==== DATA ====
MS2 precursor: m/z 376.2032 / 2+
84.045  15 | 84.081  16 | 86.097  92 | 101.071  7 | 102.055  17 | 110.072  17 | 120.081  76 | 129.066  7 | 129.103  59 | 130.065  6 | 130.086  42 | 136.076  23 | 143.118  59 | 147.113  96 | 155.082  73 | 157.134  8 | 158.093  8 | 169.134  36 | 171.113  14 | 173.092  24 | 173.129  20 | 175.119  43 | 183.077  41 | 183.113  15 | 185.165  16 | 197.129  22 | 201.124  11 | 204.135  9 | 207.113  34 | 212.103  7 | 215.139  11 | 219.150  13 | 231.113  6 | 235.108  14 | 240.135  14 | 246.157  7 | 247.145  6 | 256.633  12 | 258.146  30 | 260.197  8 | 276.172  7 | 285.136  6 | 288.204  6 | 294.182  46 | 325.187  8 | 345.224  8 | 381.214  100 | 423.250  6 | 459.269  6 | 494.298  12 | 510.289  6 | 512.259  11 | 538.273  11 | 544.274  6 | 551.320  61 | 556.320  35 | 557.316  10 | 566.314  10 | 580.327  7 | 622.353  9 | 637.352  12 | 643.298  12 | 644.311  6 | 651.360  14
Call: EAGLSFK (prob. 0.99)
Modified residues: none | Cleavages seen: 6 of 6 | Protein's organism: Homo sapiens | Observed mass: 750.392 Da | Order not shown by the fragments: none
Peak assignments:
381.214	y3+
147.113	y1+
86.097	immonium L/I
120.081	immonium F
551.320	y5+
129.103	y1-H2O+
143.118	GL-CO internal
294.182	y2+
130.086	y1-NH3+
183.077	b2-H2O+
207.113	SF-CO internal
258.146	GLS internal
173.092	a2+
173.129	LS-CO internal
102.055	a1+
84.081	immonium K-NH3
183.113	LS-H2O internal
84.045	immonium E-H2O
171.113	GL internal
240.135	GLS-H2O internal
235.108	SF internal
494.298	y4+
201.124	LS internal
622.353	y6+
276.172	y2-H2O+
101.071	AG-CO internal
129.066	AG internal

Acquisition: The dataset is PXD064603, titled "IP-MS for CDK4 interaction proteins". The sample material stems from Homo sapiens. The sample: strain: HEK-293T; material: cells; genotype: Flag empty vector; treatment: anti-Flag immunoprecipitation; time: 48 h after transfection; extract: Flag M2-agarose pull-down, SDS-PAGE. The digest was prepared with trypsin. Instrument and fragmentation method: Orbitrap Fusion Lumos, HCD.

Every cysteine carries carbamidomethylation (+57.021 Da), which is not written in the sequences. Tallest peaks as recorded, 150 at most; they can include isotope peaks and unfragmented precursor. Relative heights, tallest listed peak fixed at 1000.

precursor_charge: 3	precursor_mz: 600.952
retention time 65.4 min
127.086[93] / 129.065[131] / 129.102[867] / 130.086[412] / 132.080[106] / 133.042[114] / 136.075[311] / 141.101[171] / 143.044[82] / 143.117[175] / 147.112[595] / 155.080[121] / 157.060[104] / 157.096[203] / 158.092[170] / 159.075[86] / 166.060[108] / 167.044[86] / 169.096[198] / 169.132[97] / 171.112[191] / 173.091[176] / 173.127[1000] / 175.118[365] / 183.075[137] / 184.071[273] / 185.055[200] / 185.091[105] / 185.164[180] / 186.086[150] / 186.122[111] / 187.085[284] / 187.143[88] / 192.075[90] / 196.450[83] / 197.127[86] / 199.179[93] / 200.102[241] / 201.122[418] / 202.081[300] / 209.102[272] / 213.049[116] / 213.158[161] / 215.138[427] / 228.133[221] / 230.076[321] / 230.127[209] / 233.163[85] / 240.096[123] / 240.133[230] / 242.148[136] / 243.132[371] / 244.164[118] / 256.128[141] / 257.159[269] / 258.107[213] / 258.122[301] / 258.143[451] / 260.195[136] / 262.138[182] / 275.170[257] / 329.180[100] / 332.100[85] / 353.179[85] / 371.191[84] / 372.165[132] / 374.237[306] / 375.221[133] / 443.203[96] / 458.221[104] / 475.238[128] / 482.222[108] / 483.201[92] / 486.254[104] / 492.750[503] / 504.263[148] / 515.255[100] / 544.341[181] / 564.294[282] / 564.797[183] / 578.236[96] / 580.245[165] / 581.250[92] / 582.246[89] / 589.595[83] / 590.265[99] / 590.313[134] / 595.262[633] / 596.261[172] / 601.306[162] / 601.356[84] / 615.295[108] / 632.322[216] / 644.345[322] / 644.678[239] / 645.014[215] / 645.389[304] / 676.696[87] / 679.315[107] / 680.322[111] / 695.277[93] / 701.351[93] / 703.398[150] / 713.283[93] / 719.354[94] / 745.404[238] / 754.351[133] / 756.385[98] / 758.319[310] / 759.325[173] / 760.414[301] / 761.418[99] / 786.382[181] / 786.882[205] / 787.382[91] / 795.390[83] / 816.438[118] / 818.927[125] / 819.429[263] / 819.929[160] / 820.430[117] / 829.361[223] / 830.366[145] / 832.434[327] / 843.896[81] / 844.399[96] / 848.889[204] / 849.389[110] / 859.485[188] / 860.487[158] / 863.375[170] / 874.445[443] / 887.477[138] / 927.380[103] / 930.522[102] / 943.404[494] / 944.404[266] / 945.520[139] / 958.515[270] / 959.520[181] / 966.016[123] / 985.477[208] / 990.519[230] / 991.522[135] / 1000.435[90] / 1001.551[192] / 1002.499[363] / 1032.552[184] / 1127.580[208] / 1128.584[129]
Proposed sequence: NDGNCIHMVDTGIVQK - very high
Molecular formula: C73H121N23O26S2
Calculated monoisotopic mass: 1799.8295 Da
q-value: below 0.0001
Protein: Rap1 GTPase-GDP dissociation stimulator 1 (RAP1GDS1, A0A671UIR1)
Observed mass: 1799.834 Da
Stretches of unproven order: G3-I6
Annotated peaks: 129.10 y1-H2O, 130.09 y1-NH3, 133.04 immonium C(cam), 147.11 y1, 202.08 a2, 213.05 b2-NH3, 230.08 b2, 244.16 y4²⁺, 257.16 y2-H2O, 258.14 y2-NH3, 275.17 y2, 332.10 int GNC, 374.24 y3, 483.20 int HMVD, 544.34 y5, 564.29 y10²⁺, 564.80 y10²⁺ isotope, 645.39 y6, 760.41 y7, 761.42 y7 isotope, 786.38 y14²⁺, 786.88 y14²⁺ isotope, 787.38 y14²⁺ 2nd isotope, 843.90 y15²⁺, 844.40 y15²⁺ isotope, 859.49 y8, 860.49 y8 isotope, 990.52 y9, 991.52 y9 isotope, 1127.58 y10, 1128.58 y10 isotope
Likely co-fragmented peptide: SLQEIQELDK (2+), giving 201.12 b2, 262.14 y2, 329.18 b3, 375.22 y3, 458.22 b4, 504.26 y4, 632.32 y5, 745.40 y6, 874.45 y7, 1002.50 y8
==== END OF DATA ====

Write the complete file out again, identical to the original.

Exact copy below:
MS2 precursor: m/z 376.2032 / 2+
84.045  15 | 84.081  16 | 86.097  92 | 101.071  7 | 102.055  17 | 110.072  17 | 120.081  76 | 129.066  7 | 129.103  59 | 130.065  6 | 130.086  42 | 136.076  23 | 143.118  59 | 147.113  96 | 155.082  73 | 157.134  8 | 158.093  8 | 169.134  36 | 171.113  14 | 173.092  24 | 173.129  20 | 175.119  43 | 183.077  41 | 183.113  15 | 185.165  16 | 197.129  22 | 201.124  11 | 204.135  9 | 207.113  34 | 212.103  7 | 215.139  11 | 219.150  13 | 231.113  6 | 235.108  14 | 240.135  14 | 246.157  7 | 247.145  6 | 256.633  12 | 258.146  30 | 260.197  8 | 276.172  7 | 285.136  6 | 288.204  6 | 294.182  46 | 325.187  8 | 345.224  8 | 381.214  100 | 423.250  6 | 459.269  6 | 494.298  12 | 510.289  6 | 512.259  11 | 538.273  11 | 544.274  6 | 551.320  61 | 556.320  35 | 557.316  10 | 566.314  10 | 580.327  7 | 622.353  9 | 637.352  12 | 643.298  12 | 644.311  6 | 651.360  14
Call: EAGLSFK (prob. 0.99)
Modified residues: none | Cleavages seen: 6 of 6 | Protein's organism: Homo sapiens | Observed mass: 750.392 Da | Order not shown by the fragments: none
Peak assignments:
381.214	y3+
147.113	y1+
86.097	immonium L/I
120.081	immonium F
551.320	y5+
129.103	y1-H2O+
143.118	GL-CO internal
294.182	y2+
130.086	y1-NH3+
183.077	b2-H2O+
207.113	SF-CO internal
258.146	GLS internal
173.092	a2+
173.129	LS-CO internal
102.055	a1+
84.081	immonium K-NH3
183.113	LS-H2O internal
84.045	immonium E-H2O
171.113	GL internal
240.135	GLS-H2O internal
235.108	SF internal
494.298	y4+
201.124	LS internal
622.353	y6+
276.172	y2-H2O+
101.071	AG-CO internal
129.066	AG internal

Acquisition: The dataset is PXD064603, titled "IP-MS for CDK4 interaction proteins". The sample material stems from Homo sapiens. The sample: strain: HEK-293T; material: cells; genotype: Flag empty vector; treatment: anti-Flag immunoprecipitation; time: 48 h after transfection; extract: Flag M2-agarose pull-down, SDS-PAGE. The digest was prepared with trypsin. Instrument and fragmentation method: Orbitrap Fusion Lumos, HCD.

Every cysteine carries carbamidomethylation (+57.021 Da), which is not written in the sequences. Tallest peaks as recorded, 150 at most; they can include isotope peaks and unfragmented precursor. Relative heights, tallest listed peak fixed at 1000.

precursor_charge: 3	precursor_mz: 600.952
retention time 65.4 min
127.086[93] / 129.065[131] / 129.102[867] / 130.086[412] / 132.080[106] / 133.042[114] / 136.075[311] / 141.101[171] / 143.044[82] / 143.117[175] / 147.112[595] / 155.080[121] / 157.060[104] / 157.096[203] / 158.092[170] / 159.075[86] / 166.060[108] / 167.044[86] / 169.096[198] / 169.132[97] / 171.112[191] / 173.091[176] / 173.127[1000] / 175.118[365] / 183.075[137] / 184.071[273] / 185.055[200] / 185.091[105] / 185.164[180] / 186.086[150] / 186.122[111] / 187.085[284] / 187.143[88] / 192.075[90] / 196.450[83] / 197.127[86] / 199.179[93] / 200.102[241] / 201.122[418] / 202.081[300] / 209.102[272] / 213.049[116] / 213.158[161] / 215.138[427] / 228.133[221] / 230.076[321] / 230.127[209] / 233.163[85] / 240.096[123] / 240.133[230] / 242.148[136] / 243.132[371] / 244.164[118] / 256.128[141] / 257.159[269] / 258.107[213] / 258.122[301] / 258.143[451] / 260.195[136] / 262.138[182] / 275.170[257] / 329.180[100] / 332.100[85] / 353.179[85] / 371.191[84] / 372.165[132] / 374.237[306] / 375.221[133] / 443.203[96] / 458.221[104] / 475.238[128] / 482.222[108] / 483.201[92] / 486.254[104] / 492.750[503] / 504.263[148] / 515.255[100] / 544.341[181] / 564.294[282] / 564.797[183] / 578.236[96] / 580.245[165] / 581.250[92] / 582.246[89] / 589.595[83] / 590.265[99] / 590.313[134] / 595.262[633] / 596.261[172] / 601.306[162] / 601.356[84] / 615.295[108] / 632.322[216] / 644.345[322] / 644.678[239] / 645.014[215] / 645.389[304] / 676.696[87] / 679.315[107] / 680.322[111] / 695.277[93] / 701.351[93] / 703.398[150] / 713.283[93] / 719.354[94] / 745.404[238] / 754.351[133] / 756.385[98] / 758.319[310] / 759.325[173] / 760.414[301] / 761.418[99] / 786.382[181] / 786.882[205] / 787.382[91] / 795.390[83] / 816.438[118] / 818.927[125] / 819.429[263] / 819.929[160] / 820.430[117] / 829.361[223] / 830.366[145] / 832.434[327] / 843.896[81] / 844.399[96] / 848.889[204] / 849.389[110] / 859.485[188] / 860.487[158] / 863.375[170] / 874.445[443] / 887.477[138] / 927.380[103] / 930.522[102] / 943.404[494] / 944.404[266] / 945.520[139] / 958.515[270] / 959.520[181] / 966.016[123] / 985.477[208] / 990.519[230] / 991.522[135] / 1000.435[90] / 1001.551[192] / 1002.499[363] / 1032.552[184] / 1127.580[208] / 1128.584[129]
Proposed sequence: NDGNCIHMVDTGIVQK - very high
Molecular formula: C73H121N23O26S2
Calculated monoisotopic mass: 1799.8295 Da
q-value: below 0.0001
Protein: Rap1 GTPase-GDP dissociation stimulator 1 (RAP1GDS1, A0A671UIR1)
Observed mass: 1799.834 Da
Stretches of unproven order: G3-I6
Annotated peaks: 129.10 y1-H2O, 130.09 y1-NH3, 133.04 immonium C(cam), 147.11 y1, 202.08 a2, 213.05 b2-NH3, 230.08 b2, 244.16 y4²⁺, 257.16 y2-H2O, 258.14 y2-NH3, 275.17 y2, 332.10 int GNC, 374.24 y3, 483.20 int HMVD, 544.34 y5, 564.29 y10²⁺, 564.80 y10²⁺ isotope, 645.39 y6, 760.41 y7, 761.42 y7 isotope, 786.38 y14²⁺, 786.88 y14²⁺ isotope, 787.38 y14²⁺ 2nd isotope, 843.90 y15²⁺, 844.40 y15²⁺ isotope, 859.49 y8, 860.49 y8 isotope, 990.52 y9, 991.52 y9 isotope, 1127.58 y10, 1128.58 y10 isotope
Likely co-fragmented peptide: SLQEIQELDK (2+), giving 201.12 b2, 262.14 y2, 329.18 b3, 375.22 y3, 458.22 b4, 504.26 y4, 632.32 y5, 745.40 y6, 874.45 y7, 1002.50 y8